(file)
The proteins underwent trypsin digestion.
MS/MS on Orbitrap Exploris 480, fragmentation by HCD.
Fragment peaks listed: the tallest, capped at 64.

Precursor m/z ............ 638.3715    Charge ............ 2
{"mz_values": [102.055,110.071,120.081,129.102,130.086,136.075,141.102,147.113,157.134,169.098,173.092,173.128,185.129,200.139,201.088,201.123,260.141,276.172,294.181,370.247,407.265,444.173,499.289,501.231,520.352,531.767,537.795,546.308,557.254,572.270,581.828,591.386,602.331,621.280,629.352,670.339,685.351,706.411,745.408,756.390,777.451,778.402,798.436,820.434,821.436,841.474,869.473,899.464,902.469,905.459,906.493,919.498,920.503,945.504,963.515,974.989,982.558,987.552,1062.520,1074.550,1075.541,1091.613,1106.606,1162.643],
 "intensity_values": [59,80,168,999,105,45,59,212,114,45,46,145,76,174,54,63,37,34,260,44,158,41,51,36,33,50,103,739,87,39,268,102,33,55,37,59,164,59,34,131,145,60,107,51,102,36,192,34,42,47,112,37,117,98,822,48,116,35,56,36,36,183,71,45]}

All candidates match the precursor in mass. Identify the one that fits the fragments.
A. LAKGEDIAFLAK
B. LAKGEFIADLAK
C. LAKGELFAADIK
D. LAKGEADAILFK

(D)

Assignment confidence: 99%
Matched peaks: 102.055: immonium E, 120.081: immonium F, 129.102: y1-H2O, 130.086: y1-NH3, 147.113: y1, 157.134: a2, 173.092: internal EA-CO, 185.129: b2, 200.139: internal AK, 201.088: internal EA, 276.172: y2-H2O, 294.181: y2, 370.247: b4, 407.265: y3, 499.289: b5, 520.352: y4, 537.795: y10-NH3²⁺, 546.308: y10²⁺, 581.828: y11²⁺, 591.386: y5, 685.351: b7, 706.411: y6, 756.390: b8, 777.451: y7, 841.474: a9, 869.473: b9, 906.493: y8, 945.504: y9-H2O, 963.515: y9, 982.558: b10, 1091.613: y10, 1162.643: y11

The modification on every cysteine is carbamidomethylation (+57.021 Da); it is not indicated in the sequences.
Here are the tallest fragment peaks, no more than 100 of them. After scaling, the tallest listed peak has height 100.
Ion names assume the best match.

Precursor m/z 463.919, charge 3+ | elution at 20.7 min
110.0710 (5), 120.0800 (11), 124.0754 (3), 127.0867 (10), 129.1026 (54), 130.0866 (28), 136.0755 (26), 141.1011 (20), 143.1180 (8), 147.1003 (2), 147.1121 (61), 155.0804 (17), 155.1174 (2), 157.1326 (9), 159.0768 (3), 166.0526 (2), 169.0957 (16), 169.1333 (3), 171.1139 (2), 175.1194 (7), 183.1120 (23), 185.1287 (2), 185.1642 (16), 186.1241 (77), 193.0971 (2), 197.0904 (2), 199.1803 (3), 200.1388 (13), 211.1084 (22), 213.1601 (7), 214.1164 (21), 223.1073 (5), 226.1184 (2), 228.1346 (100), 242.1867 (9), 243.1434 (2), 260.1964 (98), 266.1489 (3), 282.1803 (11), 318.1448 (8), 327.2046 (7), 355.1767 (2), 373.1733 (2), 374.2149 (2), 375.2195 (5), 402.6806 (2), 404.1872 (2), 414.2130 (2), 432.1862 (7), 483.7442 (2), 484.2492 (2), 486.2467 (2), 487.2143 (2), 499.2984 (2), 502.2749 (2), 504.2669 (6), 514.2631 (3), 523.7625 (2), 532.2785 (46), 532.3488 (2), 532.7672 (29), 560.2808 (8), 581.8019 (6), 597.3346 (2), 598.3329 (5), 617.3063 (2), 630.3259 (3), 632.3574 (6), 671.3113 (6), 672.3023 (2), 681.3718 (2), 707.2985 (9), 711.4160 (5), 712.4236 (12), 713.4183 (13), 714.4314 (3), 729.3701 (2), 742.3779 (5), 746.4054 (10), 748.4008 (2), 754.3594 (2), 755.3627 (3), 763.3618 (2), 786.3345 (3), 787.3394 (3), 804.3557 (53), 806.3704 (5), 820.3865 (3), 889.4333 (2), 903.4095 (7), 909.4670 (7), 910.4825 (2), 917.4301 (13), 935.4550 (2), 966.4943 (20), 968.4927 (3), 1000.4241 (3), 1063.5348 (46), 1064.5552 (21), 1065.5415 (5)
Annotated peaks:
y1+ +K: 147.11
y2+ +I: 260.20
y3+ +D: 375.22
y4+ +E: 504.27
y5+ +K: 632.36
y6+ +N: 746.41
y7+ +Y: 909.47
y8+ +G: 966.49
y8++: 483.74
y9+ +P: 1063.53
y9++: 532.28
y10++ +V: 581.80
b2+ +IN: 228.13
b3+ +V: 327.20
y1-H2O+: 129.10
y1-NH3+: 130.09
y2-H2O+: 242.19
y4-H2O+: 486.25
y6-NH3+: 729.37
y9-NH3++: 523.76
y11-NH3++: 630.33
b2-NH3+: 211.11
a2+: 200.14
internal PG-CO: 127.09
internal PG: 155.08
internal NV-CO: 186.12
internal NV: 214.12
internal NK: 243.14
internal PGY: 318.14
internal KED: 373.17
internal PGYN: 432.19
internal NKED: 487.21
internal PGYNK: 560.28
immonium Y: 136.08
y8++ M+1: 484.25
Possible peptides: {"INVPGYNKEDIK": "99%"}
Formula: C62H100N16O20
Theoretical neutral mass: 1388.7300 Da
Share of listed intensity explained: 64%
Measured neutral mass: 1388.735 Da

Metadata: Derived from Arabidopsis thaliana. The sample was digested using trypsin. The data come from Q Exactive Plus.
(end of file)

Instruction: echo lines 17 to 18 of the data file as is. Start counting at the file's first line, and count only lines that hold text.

Ion names assume the best match.

Precursor m/z 463.919, charge 3+ | elution at 20.7 min